Redox proteomics and amyloid β-peptide: insights into Alzheimer disease

D. Allan Butterfield, Debra Boyd-Kimball

Research output: Contribution to journalReview articlepeer-review

81 Scopus citations

Abstract

Alzheimer disease (AD) is a progressive neurodegenerative disorder associated with aging and characterized pathologically by the presence of senile plaques, neurofibrillary tangles, and neurite and synapse loss. Amyloid beta-peptide (1–42) [Aβ(1–42)], a major component of senile plaques, is neurotoxic and induces oxidative stress in vitro and in vivo. Redox proteomics has been used to identify proteins oxidatively modified by Aβ(1–42) in vitro and in vivo. In this review, we discuss these proteins in the context of those identified to be oxidatively modified in animal models of AD, and human studies including familial AD, pre-clinical AD (PCAD), mild cognitive impairment (MCI), early AD, late AD, Down syndrome (DS), and DS with AD (DS/AD). These redox proteomics studies indicate that Aβ(1–42)-mediated oxidative stress occurs early in AD pathogenesis and results in altered antioxidant and cellular detoxification defenses, decreased energy yielding metabolism and mitochondrial dysfunction, excitotoxicity, loss of synaptic plasticity and cell structure, neuroinflammation, impaired protein folding and degradation, and altered signal transduction. Improved access to biomarker imaging and the identification of lifestyle interventions or treatments to reduce Aβ production could be beneficial in preventing or delaying the progression of AD. (Figure presented.) This article is part of the special issue "Proteomics".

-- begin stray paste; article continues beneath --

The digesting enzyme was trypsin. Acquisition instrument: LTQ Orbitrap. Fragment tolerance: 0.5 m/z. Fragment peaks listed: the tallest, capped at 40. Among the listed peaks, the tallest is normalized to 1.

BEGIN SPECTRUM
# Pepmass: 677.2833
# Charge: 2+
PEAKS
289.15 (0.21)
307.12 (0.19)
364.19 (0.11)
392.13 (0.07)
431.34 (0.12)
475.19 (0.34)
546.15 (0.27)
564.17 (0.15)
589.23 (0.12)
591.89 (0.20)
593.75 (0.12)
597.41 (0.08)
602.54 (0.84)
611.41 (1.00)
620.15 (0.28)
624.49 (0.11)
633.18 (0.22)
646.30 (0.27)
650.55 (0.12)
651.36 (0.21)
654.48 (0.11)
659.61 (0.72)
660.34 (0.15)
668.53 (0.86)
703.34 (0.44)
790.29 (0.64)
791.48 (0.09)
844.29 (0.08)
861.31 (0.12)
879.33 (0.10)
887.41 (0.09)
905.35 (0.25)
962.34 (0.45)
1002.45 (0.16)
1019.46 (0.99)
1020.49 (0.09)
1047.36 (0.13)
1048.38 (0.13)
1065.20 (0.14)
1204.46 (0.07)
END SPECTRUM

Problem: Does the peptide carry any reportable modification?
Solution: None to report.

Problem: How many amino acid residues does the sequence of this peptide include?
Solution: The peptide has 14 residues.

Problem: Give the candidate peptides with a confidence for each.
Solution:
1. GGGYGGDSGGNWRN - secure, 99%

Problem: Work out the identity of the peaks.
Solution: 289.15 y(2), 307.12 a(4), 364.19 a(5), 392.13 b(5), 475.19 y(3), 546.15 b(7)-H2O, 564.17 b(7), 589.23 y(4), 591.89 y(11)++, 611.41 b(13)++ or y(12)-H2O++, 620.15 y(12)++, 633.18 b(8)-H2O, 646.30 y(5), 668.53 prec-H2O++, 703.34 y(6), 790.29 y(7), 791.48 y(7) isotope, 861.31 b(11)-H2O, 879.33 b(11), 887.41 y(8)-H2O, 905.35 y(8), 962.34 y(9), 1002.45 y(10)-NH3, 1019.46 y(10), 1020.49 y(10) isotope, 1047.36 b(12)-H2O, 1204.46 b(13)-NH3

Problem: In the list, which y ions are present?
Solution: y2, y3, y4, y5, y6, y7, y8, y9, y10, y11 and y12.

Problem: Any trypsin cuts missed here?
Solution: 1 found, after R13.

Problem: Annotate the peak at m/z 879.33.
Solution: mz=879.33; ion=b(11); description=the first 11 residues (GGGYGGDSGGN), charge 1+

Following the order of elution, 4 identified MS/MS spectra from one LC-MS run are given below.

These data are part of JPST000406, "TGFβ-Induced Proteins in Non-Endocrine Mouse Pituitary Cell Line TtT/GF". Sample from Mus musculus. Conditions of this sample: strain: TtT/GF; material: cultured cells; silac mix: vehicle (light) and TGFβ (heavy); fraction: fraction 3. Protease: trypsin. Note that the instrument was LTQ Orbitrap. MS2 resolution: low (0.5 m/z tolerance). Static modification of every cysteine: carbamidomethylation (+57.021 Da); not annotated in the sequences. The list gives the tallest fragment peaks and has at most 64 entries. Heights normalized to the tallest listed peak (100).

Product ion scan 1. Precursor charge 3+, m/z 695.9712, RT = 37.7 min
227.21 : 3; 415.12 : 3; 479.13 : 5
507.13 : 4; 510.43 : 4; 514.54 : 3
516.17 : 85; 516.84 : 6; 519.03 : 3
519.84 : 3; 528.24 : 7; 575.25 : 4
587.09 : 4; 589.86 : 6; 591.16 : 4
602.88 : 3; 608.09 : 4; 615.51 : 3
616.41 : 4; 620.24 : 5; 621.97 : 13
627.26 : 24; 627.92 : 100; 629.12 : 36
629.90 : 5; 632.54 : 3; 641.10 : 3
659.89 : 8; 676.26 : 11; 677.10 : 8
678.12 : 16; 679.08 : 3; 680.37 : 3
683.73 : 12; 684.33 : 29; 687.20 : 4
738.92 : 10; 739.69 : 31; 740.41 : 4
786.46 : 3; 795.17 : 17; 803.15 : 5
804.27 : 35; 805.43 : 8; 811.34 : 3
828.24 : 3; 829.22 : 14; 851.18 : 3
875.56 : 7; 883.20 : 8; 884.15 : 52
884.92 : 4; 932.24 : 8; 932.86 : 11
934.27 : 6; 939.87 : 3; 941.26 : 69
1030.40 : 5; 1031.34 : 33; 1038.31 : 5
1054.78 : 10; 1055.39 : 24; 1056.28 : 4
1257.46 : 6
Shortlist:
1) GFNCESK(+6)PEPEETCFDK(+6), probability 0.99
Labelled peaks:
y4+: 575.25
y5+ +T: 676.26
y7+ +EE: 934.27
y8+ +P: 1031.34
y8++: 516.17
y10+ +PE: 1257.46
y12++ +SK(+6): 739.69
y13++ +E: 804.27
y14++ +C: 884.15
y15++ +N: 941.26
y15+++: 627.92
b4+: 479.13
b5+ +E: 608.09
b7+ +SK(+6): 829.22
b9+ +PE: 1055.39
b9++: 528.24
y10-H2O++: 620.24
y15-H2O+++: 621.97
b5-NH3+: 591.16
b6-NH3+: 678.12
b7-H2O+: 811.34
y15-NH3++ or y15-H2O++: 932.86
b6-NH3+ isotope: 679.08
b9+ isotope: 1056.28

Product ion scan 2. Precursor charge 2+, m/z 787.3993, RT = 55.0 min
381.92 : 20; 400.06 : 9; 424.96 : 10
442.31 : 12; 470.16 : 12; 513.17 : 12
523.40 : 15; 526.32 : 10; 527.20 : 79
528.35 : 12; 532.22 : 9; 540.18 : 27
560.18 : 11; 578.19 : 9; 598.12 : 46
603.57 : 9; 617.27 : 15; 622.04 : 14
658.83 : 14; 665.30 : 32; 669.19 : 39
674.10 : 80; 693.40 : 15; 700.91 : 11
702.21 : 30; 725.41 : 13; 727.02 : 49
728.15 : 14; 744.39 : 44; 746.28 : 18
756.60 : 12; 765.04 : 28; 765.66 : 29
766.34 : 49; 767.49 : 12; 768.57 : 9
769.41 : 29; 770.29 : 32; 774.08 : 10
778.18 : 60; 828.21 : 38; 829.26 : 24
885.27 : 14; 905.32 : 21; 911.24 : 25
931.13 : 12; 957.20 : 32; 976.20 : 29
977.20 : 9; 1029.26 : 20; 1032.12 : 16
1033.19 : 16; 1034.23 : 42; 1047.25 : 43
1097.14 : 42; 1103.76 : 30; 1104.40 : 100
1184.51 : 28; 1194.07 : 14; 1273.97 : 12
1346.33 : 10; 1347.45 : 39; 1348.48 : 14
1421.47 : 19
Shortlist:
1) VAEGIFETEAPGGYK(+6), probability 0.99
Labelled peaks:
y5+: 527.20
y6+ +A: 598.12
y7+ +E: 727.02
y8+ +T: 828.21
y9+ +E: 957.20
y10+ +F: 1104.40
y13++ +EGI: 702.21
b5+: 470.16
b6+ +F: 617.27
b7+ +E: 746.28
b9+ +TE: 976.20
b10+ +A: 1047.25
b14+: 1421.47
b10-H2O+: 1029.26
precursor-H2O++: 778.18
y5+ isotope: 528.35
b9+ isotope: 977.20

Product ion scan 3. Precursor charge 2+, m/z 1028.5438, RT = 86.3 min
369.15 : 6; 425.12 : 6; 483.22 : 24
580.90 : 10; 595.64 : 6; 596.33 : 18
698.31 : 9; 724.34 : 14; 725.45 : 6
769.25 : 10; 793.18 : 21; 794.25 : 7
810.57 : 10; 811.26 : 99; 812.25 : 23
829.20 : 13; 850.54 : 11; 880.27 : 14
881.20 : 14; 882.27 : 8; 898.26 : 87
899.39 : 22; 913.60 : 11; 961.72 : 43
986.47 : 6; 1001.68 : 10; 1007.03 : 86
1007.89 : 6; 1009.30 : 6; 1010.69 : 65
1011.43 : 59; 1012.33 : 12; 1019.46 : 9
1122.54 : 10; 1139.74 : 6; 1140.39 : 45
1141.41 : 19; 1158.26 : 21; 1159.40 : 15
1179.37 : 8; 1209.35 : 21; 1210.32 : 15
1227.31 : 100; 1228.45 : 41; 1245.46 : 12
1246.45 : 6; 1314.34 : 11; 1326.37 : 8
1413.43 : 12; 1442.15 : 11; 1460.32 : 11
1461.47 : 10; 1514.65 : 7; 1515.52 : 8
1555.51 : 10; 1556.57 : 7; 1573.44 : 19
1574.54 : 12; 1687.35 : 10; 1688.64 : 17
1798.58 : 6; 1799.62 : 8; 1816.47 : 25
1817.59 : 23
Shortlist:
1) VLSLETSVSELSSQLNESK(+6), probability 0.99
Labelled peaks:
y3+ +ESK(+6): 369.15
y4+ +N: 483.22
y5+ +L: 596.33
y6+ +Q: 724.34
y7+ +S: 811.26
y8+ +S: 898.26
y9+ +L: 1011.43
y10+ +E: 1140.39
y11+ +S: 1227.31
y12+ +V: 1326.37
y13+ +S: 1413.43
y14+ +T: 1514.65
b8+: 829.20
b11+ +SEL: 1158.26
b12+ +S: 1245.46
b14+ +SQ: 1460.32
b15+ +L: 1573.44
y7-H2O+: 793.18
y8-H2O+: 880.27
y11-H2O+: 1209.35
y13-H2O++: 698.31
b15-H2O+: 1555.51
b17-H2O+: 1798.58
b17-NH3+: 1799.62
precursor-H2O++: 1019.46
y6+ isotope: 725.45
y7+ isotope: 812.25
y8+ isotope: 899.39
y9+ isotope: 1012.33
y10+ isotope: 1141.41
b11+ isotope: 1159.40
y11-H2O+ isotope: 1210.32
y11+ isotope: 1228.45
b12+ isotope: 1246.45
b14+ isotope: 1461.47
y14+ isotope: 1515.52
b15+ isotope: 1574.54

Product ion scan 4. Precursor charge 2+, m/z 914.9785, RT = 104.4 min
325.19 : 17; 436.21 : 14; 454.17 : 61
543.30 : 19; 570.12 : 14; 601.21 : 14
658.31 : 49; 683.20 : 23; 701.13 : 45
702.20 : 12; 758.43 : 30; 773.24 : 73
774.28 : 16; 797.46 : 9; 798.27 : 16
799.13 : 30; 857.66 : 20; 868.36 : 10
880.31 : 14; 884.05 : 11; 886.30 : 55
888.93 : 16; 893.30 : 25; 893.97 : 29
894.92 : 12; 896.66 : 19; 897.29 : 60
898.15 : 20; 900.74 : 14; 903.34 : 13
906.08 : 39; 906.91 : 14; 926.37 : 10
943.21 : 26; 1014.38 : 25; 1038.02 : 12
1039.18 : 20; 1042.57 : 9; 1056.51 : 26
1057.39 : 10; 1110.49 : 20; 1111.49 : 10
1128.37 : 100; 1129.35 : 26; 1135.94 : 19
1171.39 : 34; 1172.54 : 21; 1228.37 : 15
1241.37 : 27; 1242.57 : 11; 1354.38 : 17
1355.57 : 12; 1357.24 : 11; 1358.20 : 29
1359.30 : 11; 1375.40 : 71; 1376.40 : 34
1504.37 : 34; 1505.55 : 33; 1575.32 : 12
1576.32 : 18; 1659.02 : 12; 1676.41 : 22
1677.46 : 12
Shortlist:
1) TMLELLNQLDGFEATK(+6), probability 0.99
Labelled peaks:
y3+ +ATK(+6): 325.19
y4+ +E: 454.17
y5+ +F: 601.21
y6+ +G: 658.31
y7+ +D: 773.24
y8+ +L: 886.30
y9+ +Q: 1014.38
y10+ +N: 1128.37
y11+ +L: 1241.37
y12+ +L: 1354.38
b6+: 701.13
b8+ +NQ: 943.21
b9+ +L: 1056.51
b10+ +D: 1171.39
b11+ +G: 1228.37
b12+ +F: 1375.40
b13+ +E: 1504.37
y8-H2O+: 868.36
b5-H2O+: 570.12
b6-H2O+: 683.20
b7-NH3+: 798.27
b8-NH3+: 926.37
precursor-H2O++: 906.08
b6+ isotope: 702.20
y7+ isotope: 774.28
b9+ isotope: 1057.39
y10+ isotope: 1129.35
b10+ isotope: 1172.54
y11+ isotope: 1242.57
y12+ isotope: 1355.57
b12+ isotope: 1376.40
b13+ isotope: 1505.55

Original languageEnglish
Pages (from-to)459-487
Number of pages29
JournalJournal of Neurochemistry
Volume151
Issue number4
DOIs
StatePublished - Nov 1 2019

Bibliographical note

Publisher Copyright:
© 2018 International Society for Neurochemistry

Keywords

  • Alzheimer disease
  • amyloid β-peptide
  • oxidative stress
  • redox proteomics

ASJC Scopus subject areas

  • Biochemistry
  • Cellular and Molecular Neuroscience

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